When G.I. Joe: Rise of the Cobra came out in 2009 it wasn’t a film that had audiences demanding a sequel. Nor was it a film that pleased fans of the long running G.I. Joe franchise of action figures, comics and cartoons that have been popular worldwide for decades. The general feeling was that not only did it fail as an action movie in its own right, but also failed to truly connect with its core fans.
This isn’t unusual when it comes to movie adaptations of franchises based on action figures. The Dolph Lungren starring Masters of the Universe movie deviated greatly from what we’d come to expect from He-Man, and the Thunderbirds movie was so bad it made even non fans think the puppet based TV series had better acting. There are countless others and often worse examples but the G.I Joe movie wasn’t as bad as them (He-Man is actually still pretty fun in retrospect), but the studios recognised that in order for this franchise to thrive, big changes were needed.
To start with almost the entire cast has been changed from Rise of the Cobra to Retaliation. Channing Tatum is back, though his role is reduced from the lead that he was in the first movie in favour of Dwayne “The Rock” Johnson who joins the battles as franchise character Roadblock. The two actually have pretty good chemistry together on screen and in a different movie could have made a better double act in a sort of Rush Hour or Lethal Weapon style.
Other returning actors include Byung Hun-Lee as Storm Shadow and Ray Park as Snake Eyes, which ensures we get plenty of ninja combat. Jonathan Pryce is also back as The United States President, and for those of you reading who saw the ending of the first film, it will come as no surprise that his role has taken centre stage in this movie as we’d seen that Zartan has infiltrated the White House. Pryce really steals every scene he is in, and his swagger and cockiness is a joy to watch as he gleefully plays Angry Birds as other world leaders panic to save their nations from destruction.
Still that enough about the old, and let’s look some more at what’s new. As mentioned The Rock is here, and he has all his usual charm, and makes a convincing leader of his team. It has to be said that since the film does choose to show Roadblock away from war and establish him as a family man, it doesn’t do it with enough depth to make us care about him, or his family. This is only a minor point, and credit can be given to them for attempting to give Roadblock a more gentle side, but realistically we only pay to see The Rock put ‘Boots to Asses’. Luckily for us he does plenty of that, and he has some really fun and explosive battles against Ray Stevenson as Firefly.
The biggest new addition to the franchise is Bruce Willis as the original G.I Joe, and he plays the part exactly like John MaClane…which is exactly as he should play the role. His wise cracks are spot on and he is in true Die Hard form when he’s on screen, but this is unfortunately not as much as you’d hope from a man who is front centre on the poster. He also shares very little screen time with Dwayne Johnson for those who were hoping to get the two whooping everyone in sight as the ultimate unstoppable force. Still I guess that happening may have made it too unfair to the bad guys in the favour of the Joes. This also gives them the opportunity to have them share more screen time in a sequel, but they could have done it this time and it’s not good to make the audience wait for a sequel to get what we could have had first time around.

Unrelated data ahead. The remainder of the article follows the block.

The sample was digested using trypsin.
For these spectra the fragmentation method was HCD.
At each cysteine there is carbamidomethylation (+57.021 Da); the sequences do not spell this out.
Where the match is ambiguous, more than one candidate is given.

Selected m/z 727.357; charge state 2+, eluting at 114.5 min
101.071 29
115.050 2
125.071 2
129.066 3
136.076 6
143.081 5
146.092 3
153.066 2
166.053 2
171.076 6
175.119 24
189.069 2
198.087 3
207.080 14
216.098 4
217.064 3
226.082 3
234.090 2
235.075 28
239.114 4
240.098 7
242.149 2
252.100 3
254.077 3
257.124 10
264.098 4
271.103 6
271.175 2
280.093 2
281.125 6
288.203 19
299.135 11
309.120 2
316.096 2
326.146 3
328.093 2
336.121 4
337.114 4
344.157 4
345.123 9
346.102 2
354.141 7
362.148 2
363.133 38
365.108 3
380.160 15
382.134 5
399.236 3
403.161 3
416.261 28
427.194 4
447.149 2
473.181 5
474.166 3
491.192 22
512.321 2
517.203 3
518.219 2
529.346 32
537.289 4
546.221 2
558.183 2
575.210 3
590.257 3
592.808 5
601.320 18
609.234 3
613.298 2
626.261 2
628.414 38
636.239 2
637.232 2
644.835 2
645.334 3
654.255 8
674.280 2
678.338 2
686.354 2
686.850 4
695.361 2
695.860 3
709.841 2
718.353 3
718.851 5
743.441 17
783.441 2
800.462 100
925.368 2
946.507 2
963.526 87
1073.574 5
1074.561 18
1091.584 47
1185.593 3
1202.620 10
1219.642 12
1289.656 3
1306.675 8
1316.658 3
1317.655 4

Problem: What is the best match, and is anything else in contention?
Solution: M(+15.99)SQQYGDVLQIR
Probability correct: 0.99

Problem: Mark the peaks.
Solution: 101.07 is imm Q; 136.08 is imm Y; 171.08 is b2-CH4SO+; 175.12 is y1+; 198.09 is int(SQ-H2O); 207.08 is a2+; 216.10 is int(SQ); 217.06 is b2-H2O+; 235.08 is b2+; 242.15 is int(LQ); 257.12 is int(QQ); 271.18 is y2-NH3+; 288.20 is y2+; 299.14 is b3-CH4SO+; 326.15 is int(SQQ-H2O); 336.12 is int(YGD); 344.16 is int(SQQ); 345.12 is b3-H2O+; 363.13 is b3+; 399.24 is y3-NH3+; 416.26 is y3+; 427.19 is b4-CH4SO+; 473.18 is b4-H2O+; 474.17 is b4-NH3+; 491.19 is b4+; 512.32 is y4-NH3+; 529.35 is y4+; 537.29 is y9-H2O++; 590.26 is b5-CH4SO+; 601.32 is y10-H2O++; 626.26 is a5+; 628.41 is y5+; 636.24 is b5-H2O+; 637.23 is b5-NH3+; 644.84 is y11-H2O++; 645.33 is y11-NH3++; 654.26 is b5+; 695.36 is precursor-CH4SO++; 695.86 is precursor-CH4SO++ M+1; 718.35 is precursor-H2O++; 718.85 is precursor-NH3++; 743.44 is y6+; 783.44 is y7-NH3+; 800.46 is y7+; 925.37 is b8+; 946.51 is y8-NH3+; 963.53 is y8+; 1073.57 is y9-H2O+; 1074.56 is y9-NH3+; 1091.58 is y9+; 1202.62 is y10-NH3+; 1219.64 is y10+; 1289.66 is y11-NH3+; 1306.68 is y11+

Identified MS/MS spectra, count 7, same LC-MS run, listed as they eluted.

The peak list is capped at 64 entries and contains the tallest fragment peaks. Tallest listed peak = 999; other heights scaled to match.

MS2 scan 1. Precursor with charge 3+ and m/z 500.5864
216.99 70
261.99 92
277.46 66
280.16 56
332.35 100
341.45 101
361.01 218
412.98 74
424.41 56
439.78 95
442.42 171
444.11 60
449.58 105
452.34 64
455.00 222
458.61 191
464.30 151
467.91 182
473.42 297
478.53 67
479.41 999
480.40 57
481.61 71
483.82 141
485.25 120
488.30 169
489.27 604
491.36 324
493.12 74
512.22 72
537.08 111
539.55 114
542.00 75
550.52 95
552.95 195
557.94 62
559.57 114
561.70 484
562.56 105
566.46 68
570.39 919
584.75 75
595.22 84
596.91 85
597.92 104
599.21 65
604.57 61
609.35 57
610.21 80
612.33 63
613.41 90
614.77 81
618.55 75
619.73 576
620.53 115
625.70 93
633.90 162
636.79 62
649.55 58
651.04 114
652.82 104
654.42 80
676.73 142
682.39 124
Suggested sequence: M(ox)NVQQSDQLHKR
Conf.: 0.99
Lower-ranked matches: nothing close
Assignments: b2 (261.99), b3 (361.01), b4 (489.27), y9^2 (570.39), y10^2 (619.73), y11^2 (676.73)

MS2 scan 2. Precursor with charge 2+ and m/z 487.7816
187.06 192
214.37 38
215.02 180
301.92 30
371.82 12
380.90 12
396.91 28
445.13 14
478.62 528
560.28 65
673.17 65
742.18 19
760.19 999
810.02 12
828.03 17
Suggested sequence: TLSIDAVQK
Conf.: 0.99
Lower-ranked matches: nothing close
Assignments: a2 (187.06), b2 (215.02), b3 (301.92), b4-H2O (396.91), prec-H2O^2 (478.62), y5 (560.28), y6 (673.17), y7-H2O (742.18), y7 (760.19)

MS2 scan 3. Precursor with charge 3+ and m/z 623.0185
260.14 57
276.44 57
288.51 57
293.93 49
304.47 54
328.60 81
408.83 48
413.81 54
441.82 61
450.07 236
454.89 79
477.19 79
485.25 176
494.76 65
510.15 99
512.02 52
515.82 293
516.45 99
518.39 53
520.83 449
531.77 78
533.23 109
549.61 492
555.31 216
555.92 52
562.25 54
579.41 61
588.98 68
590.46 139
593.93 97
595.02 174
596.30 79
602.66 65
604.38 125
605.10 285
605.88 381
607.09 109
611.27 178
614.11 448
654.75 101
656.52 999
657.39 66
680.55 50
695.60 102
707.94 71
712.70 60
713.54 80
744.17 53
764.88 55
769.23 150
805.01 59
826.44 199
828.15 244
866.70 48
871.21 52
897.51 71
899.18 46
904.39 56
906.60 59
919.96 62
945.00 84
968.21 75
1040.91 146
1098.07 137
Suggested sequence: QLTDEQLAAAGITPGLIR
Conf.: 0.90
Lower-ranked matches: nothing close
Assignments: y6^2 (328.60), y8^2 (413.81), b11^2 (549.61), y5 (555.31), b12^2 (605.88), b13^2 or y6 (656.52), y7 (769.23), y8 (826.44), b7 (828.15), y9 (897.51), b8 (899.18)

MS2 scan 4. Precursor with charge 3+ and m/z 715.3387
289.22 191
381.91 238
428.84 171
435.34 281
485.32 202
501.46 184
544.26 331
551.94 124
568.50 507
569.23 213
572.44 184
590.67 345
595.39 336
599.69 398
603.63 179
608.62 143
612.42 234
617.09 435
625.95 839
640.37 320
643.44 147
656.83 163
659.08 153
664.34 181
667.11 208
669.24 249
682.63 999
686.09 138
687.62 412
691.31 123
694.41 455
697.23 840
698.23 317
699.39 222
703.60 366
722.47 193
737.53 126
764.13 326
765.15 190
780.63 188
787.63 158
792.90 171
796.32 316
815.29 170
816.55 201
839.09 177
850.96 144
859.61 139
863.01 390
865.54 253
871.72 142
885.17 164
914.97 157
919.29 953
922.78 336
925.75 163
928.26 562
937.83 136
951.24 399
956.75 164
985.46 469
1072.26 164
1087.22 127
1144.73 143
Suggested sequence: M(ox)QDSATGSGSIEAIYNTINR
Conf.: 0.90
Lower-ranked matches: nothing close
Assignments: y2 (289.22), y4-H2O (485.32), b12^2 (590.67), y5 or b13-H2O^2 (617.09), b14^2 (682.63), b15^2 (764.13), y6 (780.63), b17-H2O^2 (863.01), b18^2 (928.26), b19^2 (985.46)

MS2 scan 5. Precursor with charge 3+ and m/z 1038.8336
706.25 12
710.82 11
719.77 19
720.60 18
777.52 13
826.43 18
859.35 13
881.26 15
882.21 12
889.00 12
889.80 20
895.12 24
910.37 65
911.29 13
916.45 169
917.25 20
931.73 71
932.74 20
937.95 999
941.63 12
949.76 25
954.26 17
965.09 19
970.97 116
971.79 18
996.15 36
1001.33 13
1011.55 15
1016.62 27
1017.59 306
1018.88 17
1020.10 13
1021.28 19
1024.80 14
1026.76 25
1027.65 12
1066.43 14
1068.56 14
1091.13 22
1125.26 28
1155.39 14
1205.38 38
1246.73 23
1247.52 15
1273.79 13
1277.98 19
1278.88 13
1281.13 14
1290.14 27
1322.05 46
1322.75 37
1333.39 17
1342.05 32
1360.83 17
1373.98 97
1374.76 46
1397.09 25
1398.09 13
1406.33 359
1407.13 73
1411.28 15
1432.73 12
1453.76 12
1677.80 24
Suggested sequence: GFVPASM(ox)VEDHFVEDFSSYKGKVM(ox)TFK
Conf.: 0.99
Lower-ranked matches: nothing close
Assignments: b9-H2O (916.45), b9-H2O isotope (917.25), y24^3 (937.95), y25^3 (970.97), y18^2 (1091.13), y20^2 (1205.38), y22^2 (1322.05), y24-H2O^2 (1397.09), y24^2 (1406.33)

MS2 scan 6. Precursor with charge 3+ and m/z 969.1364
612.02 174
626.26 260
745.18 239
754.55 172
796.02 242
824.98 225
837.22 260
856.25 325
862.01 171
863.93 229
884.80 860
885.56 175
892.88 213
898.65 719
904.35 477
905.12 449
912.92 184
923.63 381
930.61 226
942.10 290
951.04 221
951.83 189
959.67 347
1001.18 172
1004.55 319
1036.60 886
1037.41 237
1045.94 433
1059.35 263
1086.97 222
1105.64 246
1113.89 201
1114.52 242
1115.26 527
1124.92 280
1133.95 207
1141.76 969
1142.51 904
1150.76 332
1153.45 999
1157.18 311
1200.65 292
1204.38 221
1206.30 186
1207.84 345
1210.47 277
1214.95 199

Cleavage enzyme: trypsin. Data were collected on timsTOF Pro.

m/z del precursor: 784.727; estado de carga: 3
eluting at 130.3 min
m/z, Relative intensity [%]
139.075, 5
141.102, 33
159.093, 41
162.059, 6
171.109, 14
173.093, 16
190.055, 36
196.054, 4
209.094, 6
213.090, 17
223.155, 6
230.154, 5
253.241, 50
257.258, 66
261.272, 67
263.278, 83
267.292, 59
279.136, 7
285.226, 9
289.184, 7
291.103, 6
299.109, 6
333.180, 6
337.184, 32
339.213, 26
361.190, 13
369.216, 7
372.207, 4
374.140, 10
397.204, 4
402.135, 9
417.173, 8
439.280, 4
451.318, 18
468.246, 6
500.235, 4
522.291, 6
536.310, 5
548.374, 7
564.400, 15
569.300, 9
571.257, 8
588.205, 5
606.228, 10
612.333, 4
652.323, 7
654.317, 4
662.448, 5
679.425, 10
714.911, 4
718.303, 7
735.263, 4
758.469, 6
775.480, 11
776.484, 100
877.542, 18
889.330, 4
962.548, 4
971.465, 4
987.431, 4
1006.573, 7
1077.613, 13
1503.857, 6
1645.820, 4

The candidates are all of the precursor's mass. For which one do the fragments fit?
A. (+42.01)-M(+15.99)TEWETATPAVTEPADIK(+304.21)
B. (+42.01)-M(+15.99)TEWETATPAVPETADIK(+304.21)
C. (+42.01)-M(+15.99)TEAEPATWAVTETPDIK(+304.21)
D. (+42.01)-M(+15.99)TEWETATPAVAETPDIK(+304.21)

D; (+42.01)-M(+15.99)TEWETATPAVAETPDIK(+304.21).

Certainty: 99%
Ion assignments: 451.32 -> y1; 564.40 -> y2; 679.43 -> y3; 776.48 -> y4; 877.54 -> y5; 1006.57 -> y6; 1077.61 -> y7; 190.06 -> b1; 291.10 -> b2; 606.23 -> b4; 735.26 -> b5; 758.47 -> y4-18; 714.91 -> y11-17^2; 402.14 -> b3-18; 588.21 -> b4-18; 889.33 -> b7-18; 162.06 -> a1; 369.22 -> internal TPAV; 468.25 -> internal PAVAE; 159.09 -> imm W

The tone of the movie is fairly inconsistent at times as it bounces between gritty realism and Mighty Morphing Power Rangers like ninja battles. This is partly because of the source material, and no matter what they did to try and add serious warfare to it they’d never be able to escape that some of the characters look like The Stig doing karate. It’s just a shame that it takes so long to connect the threads of the plot with Roadblock, Flint and Lady Jaye with what Storm Shadow is doing. Each side of the plot is fun in its own right, but could have done with coming together quicker.
The plot is solid enough in that you stay engaged with the action and humour, but you won’t get the kind of clever plotting that you’d get from Bourne, Batman or Bond. The method in which our heroes discover the truth of who the bad guy is, is fairly ridiculous. It was one of those scenes where everyone in the cinema was laughing for the wrong reason as Adrianne Palicki as Lady Jaye pointed out that you can recognise an imposter by their saying the word ‘Kinda’ instead of the word ‘Sorta’. Dwayne’s attempt to make light of it doesn’t quite excuse its absurdity, but luckily this is where Bruce strolls in and shows them how action movie smart talk can get you out of the most convenient plot developments.
So to sum things up G.I Joe Retaliation 3D is a fun movie that will certainly give enough thrills and humour to be worth a couple of your hours. Is it the best action movie this year? No, and it’s not even the best action movie starring Bruce Willis you’ll have seen this year, but for action fans its sure to bridge the gap before the summer blockbuster season takes full effect.
It is sure to be the only movie with an old lady ninja though! And that is worth the ticket price alone!
GI Joe: Retaliation 3D is out in cinemas this week.
This article was first posted on March 25, 2013